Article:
Science!: Who’s Happier – by Ideology, of Course

Adventures in Cargo Cult Science. The sometimes interesting website FiveThirtyEight has an article up titled Maybe Conservatives Just Think They’re Happier Than Liberals. Before we get into the laughable excuses for science – Science! – that the credential-hunting grad students will sink to in order to add a couple semi-lucrative letters to the ends of their names, (1) let’s look at the absurdity of the question and the curiously delicate selectivity and, well, hypocrisy in the way it is framed up.

Because, really, who, exactly, is so deeply interested in how ideology relates to human happiness? The Lover of Science, in his moments of pure desire for Knowledge? Or maybe more likely an ideologue who needs the world to conform to his ideology? Because that turns out to be the problem: survey data indicates, and has long indicated, that ‘conservatives’ are, as a group, more happy than liberals as a group.

And that Just Won’t Do. All the sudden, people who generally can’t be bothered to worry about petty details such as how survey data might not be the simple truth about things but is just what somebody who is willing to take a survey is willing to say under such and such conditions at such and such moments, or that ‘Conservative’ and ‘Liberal’ are not clearly understood or defined groups, or that ‘happiness’ is a pretty broad and vague term as well, find they urgently need to exercise their scientific training and ask some questions about all this. Of course, when we’re surveying about sexual behaviors or attitudes toward marriage or any of a million things where the results are easy to spin as suggesting that more of whatever we’re selling is exactly what is needed, none of these issues come up, but when survey results suggest that those insufferable closed-minded, bigoted people over there are *happy* in their ignorance – well, Something Must Be Wrong.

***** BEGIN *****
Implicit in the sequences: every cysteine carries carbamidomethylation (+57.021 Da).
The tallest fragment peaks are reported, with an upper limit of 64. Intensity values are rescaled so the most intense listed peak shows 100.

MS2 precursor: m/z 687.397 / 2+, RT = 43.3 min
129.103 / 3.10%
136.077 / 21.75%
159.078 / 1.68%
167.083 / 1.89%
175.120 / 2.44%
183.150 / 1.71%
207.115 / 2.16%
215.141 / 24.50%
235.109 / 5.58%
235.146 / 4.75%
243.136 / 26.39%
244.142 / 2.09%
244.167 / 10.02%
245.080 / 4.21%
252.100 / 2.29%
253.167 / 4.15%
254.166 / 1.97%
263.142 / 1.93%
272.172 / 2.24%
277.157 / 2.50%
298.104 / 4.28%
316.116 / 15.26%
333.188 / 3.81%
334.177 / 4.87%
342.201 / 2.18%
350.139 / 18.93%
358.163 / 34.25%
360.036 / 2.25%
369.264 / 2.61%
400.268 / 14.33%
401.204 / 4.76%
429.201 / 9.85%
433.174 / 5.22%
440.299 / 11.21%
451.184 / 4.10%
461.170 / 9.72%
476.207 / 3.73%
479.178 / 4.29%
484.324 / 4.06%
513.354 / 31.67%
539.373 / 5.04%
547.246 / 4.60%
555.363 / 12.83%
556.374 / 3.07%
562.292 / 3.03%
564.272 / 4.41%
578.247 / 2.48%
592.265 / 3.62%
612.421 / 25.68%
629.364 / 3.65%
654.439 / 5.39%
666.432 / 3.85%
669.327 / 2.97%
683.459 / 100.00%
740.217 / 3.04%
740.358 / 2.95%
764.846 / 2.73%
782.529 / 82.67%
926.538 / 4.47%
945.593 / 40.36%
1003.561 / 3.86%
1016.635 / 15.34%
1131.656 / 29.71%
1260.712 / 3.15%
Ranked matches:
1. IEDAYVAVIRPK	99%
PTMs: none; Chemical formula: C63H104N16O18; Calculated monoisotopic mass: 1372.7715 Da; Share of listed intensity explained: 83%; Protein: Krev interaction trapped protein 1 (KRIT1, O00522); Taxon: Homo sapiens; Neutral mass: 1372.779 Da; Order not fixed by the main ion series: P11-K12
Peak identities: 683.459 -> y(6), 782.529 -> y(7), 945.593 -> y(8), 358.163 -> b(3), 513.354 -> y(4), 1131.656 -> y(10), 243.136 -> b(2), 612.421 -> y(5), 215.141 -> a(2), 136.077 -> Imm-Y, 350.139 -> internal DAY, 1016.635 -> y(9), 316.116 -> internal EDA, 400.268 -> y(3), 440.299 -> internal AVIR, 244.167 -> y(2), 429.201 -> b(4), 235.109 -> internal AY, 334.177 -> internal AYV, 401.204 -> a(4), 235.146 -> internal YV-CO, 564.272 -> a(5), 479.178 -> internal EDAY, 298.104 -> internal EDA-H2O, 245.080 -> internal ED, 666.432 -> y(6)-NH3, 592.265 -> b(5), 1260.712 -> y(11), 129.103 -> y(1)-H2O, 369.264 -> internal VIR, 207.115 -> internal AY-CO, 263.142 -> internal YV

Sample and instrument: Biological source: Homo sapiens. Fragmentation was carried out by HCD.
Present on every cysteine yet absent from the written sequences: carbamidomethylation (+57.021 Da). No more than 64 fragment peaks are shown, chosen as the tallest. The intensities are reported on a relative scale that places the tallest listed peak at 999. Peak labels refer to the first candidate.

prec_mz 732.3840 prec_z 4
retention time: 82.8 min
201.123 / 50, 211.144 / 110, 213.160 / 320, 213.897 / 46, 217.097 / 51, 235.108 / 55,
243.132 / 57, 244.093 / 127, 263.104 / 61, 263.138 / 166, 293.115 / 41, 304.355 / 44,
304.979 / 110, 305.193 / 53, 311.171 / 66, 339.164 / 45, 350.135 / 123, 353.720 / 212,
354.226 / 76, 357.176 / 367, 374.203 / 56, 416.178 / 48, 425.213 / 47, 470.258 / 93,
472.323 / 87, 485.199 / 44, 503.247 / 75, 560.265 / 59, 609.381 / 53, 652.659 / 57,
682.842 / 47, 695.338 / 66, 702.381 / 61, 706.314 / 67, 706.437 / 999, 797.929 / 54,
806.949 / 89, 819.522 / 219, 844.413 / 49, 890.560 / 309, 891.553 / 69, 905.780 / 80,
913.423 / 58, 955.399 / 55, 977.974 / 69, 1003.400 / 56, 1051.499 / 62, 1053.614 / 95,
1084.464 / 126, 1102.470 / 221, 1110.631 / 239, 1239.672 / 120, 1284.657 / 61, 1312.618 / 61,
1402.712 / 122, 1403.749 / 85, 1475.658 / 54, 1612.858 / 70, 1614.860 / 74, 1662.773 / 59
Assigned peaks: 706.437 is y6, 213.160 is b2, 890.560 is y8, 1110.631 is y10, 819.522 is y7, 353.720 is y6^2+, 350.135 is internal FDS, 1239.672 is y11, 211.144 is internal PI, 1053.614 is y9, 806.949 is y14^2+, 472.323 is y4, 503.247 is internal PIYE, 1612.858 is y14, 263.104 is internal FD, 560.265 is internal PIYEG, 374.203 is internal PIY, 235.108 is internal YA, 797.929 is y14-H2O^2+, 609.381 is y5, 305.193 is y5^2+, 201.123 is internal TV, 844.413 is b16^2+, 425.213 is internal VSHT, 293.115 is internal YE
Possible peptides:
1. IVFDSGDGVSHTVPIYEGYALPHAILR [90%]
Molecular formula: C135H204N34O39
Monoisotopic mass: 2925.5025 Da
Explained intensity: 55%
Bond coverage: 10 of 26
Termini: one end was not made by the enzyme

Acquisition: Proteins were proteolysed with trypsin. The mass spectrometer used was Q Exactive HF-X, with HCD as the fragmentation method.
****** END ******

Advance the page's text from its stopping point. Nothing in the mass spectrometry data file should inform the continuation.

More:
Thus, the irony of the title of the piece: Maybe conservatives just think they’re happy? What would that even mean to say that, under modern modes of thought? If I were to use the classical idea of happiness being the activity of the soul in accordance with virtue, with activity, soul and virtue terms of the philosopher’s art, then at least theoretically you could maybe measure happiness somehow (2). But happiness in the modern sense seems to mean little more than freedom to exercise the will with as little constraint as possible. Happiness would then tend toward two polar opposites – a Libertarian version where happiness lies somewhere in the land where I get to do whatever I want as long as I stay out of your face, and a Totalitarian view where happiness is conformity to Right Thinking, which all good people by definition agree with, is imposed on all because it’s what they ought to want even if they don’t know it. That’s the fundamental idea behind every leftist reformation since the French Revolution.

The classical idea of happiness falls nowhere on the plane defined by the Libertarian/Totalitarian axes. Yet, even in these crepuscular times, the classical idea is the one that most corresponds to real happiness in the world, in so far as it appears that people doing good for others tend to be the most happy (3). Continue reading “Science!: Who’s Happier – by Ideology, of Course”